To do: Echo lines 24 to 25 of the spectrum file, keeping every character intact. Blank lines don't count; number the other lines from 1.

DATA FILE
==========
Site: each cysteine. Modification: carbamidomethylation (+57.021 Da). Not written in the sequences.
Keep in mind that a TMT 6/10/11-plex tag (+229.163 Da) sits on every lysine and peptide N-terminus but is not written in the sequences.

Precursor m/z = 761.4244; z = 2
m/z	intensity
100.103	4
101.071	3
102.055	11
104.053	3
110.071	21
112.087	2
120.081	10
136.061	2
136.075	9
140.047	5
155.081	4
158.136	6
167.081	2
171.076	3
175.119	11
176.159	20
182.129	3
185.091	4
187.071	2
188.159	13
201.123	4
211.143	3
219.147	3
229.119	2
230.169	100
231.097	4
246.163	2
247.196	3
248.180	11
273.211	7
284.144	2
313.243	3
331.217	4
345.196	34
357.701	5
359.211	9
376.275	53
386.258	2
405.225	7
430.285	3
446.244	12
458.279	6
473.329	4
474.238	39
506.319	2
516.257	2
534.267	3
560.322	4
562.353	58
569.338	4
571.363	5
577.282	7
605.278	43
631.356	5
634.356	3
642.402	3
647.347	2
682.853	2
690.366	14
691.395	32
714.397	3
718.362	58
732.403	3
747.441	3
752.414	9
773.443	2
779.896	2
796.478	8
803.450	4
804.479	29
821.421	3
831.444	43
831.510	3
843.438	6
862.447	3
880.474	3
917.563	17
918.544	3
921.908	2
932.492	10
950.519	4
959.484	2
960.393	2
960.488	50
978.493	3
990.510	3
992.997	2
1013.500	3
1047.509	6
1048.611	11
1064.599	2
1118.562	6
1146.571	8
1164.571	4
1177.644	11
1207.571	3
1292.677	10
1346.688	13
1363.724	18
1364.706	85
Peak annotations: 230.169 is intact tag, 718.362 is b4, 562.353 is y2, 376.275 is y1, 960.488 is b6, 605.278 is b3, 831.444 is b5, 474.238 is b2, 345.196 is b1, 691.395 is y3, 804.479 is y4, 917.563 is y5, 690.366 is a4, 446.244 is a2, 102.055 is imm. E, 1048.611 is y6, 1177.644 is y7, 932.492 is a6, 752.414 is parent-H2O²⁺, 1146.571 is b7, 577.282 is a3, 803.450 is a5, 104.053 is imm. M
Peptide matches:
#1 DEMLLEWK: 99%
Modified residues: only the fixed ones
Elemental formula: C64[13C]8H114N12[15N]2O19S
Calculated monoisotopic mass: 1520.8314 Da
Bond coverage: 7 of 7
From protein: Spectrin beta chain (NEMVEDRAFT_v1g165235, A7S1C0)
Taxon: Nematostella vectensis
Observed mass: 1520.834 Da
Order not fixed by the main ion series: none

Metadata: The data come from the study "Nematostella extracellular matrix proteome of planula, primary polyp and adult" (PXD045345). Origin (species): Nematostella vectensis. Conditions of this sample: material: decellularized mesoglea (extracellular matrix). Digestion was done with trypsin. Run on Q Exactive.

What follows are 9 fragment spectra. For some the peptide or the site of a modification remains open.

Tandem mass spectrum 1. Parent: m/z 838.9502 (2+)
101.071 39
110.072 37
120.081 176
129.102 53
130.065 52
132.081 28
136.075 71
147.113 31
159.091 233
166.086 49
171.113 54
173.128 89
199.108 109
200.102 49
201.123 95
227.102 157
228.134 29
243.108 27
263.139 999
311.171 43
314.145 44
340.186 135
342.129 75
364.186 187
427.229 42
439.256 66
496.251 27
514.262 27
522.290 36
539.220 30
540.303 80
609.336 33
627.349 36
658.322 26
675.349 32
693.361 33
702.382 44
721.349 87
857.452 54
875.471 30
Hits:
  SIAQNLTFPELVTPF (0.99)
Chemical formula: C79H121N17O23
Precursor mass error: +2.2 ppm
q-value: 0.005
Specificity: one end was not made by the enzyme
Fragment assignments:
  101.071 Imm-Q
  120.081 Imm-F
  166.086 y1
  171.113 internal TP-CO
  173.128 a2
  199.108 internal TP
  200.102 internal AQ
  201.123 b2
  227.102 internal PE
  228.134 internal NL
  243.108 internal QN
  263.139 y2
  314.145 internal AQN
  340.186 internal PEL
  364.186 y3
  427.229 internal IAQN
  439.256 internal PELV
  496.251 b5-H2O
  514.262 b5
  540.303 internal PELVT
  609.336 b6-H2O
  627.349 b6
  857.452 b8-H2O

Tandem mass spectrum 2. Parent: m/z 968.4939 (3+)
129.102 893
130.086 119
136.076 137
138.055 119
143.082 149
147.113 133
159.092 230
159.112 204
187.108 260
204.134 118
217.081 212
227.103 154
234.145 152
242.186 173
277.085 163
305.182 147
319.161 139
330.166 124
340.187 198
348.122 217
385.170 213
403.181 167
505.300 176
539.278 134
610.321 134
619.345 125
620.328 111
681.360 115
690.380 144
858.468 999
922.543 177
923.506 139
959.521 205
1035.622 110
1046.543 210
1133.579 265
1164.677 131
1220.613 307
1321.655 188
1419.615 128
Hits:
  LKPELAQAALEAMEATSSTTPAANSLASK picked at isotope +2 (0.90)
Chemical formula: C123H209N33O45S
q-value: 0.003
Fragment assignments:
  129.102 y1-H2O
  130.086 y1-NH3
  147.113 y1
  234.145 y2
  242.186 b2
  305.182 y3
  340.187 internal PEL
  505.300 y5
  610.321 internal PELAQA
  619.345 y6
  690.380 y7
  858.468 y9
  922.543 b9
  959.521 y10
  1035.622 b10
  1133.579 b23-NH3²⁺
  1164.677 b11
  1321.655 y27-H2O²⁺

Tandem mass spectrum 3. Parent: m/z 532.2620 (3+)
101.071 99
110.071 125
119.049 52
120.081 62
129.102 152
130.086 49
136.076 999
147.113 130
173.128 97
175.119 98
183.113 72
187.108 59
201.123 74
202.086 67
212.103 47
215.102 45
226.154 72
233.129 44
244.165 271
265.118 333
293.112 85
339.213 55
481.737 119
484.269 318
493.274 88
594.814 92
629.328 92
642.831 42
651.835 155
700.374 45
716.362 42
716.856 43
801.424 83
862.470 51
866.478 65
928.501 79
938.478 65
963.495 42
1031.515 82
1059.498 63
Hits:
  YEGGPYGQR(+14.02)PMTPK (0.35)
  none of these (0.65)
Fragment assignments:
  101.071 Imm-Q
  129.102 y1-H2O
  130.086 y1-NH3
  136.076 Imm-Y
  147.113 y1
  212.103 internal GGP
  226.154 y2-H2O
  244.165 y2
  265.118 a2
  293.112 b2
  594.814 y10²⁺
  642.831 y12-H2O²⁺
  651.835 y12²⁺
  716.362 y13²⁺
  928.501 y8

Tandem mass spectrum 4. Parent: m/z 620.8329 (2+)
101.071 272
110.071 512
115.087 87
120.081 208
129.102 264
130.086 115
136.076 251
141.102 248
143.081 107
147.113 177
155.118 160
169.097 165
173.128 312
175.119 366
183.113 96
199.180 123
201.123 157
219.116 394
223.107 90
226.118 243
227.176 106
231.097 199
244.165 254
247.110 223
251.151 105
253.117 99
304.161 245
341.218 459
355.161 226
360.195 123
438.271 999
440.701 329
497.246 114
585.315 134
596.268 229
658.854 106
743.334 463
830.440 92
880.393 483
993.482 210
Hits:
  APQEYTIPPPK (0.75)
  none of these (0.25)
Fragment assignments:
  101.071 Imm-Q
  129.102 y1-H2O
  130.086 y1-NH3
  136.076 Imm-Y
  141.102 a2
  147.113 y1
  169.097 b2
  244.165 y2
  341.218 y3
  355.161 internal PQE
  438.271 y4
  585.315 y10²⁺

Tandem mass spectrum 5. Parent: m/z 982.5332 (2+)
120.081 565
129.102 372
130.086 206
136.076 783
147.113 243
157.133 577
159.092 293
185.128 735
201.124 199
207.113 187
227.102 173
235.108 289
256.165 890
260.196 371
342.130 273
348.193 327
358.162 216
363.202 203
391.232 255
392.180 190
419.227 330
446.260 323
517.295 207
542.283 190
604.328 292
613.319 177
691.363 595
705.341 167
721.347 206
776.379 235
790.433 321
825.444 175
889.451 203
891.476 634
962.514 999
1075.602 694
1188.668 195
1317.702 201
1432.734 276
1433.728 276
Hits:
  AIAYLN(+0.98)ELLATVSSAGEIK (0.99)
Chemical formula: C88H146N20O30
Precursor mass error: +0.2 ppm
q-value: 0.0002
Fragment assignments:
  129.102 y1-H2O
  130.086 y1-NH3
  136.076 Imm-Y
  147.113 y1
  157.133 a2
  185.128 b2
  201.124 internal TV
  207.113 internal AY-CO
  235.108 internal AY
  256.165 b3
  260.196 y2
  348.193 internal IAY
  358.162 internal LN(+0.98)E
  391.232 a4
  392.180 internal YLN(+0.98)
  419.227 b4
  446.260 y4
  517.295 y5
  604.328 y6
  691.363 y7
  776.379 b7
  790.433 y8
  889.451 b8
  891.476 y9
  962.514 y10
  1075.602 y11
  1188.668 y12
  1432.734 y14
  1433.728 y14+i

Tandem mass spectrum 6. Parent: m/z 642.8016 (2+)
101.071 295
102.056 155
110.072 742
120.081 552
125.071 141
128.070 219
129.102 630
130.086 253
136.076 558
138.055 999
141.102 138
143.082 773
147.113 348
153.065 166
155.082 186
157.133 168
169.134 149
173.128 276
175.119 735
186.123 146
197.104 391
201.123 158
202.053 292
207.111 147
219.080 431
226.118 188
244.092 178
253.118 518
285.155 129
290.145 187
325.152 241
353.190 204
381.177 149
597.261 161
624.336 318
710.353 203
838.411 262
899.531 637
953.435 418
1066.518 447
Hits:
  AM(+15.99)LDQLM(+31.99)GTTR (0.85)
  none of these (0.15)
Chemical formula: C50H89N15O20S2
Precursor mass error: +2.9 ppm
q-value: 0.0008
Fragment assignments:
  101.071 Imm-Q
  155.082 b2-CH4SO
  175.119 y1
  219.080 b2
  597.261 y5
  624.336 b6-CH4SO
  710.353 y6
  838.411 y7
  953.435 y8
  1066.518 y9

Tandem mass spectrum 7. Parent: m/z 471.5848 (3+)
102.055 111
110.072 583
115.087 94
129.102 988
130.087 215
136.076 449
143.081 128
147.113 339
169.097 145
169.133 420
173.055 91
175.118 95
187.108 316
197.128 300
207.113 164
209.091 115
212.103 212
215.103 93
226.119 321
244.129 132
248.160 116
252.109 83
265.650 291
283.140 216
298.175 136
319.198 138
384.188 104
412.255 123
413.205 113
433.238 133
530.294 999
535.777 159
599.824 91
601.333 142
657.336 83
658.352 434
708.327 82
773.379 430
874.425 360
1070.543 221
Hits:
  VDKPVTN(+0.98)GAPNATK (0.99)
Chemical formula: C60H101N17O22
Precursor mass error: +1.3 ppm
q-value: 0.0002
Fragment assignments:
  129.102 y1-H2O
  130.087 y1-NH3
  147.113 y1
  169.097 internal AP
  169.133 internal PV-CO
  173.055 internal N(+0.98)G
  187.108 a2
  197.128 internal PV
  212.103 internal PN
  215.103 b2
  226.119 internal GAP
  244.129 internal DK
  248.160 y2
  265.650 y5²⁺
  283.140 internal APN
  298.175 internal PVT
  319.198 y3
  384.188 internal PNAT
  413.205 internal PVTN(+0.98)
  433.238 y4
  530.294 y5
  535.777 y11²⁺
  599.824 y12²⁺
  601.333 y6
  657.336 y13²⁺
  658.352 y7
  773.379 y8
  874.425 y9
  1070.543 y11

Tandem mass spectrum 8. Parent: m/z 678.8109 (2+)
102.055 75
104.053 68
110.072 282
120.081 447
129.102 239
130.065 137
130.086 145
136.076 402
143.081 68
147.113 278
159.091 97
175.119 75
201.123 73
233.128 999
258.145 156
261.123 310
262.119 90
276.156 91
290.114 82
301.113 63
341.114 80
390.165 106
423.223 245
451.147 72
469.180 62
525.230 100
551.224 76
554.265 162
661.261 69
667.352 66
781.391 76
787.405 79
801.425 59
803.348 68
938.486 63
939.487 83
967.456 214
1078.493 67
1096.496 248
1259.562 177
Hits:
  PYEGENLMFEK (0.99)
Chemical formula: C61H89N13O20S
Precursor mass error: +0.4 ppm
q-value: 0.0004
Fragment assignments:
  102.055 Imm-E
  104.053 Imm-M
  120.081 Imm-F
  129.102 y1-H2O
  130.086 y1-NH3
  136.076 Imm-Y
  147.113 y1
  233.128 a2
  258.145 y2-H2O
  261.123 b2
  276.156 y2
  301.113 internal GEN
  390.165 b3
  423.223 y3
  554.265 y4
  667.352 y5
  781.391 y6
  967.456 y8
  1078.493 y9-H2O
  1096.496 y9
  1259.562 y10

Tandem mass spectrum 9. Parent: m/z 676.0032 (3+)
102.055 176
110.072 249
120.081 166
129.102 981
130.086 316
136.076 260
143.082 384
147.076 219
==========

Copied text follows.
188.159	13
201.123	4